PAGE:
All plumbing within the house is new. Cast iron dwv, copper water-supply to the meter. Supply pipes have been calculated to limit speed of water in pipes to 8’ per second for cold and 4’ per second for hot. There is thermosyphon recirculation for remote usage groups. The water pressure is too high at around 100 psi. There is an adequate section of the supply piping outside the house to install a high-flow pressure reducer, or two regular ones in parallel. An anti-hammer tank is also recommended. There are 4 gas outlets plumbed for 2 water heaters for dhw and 2 for hydronics. Distribution of water supply is manifolded. The hot supply manifold is split allowing for greater control of energy.


All wiring is new up to the pole. There is a service disconnect outside the house and 2 sub-panels inside. Panels are Square D with all copper busses. Whole-house surge protection in panel 1; it won’t protect your computers but it will protect your fridge and sump-pump motors, and your computer surge protection devices. Wiring is 10 ga for power circuits and 12 ga for lighting. Wiring is color-coded stranded cable individually pulled through steel conduit, fully de-rated. No reduction in capacity has been taken as per code for the ground wiring, and the steel conduit provides extra capacity and reduces emfs. Wiring devices are of top quality throughout. Heavy-duty plugs and switches. There is a commercial box of plugs about half-used, I can show you one.

Materials on site.

There are new oil paints, finishing components, deck-paint, spare components, and other top-quality materials on site in good condition. I will co-operate with the eventual buyer to explain these.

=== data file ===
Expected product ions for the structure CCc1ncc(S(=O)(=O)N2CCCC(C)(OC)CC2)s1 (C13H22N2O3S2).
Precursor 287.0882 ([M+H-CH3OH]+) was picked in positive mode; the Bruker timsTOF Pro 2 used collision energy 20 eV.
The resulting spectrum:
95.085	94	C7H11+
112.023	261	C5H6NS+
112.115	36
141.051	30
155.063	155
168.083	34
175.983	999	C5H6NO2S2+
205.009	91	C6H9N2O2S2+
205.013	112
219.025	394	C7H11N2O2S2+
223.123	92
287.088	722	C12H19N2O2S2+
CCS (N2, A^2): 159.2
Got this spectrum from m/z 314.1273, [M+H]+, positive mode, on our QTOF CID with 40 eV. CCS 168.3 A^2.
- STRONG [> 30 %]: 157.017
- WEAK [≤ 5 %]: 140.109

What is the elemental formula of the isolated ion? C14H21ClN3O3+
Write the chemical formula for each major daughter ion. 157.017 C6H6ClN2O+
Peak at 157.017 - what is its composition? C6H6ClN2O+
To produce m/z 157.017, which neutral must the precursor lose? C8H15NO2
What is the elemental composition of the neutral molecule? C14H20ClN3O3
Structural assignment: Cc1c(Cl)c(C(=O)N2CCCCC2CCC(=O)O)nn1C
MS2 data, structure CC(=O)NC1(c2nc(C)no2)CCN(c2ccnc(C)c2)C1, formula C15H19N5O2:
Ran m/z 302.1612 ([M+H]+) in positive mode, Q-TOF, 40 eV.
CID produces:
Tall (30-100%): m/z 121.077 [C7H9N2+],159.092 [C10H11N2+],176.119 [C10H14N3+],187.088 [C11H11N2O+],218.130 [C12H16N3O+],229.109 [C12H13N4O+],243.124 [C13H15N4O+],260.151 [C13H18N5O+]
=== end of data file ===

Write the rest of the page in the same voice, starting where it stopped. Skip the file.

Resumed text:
Heating and cooling.

The house is designed to require minimal energy input. The hydronics are designed to run at a few degrees below 80f, say 75f. joist spaces are insulated at the rim with 4’’ polyiso reflective which also adds to the rigidity of the floor. Horizontally, joist bays have a reflective barrier under the piping, and further fiberglass insulation below. First floor walls well insulated to r 19, second floor walls to r 26 nominal (system value probably more), third floor walls r 13, roof 5’ polyisocyanature foil-faced with 1” reflective air-space above and below. System approx. r 35. All internal walls insulated according to thickness. No cooling has been needed on the first floor during my tenure, it’s just cool. During winter months, I have noticed that the presence of a few guests usually obviates the need for much heating. Rumford fireplace, probably one of the last permitted in Berkeley. One of the most efficient and cleanest open fires known. This one is EPA certifiable last time I checked. My own design for this standard of Monticello. About 5 tons of masonry housed entirely within the building-envelope. Convection cycle below and behind the installation. Given hard dry full, this fireplace is virtually non-
polluting and incredibly efficient. Go to Buckley-Rumford for more details, but you won’t find my innovations there….


Surprisingly, I cleared about 25 trees and shrubs when I bought Blake. It is still leafy and productive with apples pears, figs, lemons and persimmons, some of the best I have eaten. An herb garden is sadly in disrepair. Needs planting again. A rough barbecue in back works very well and is a haven on summer nights. There is a huge Aloe that I keep for its medicinal value. It must be cut-back.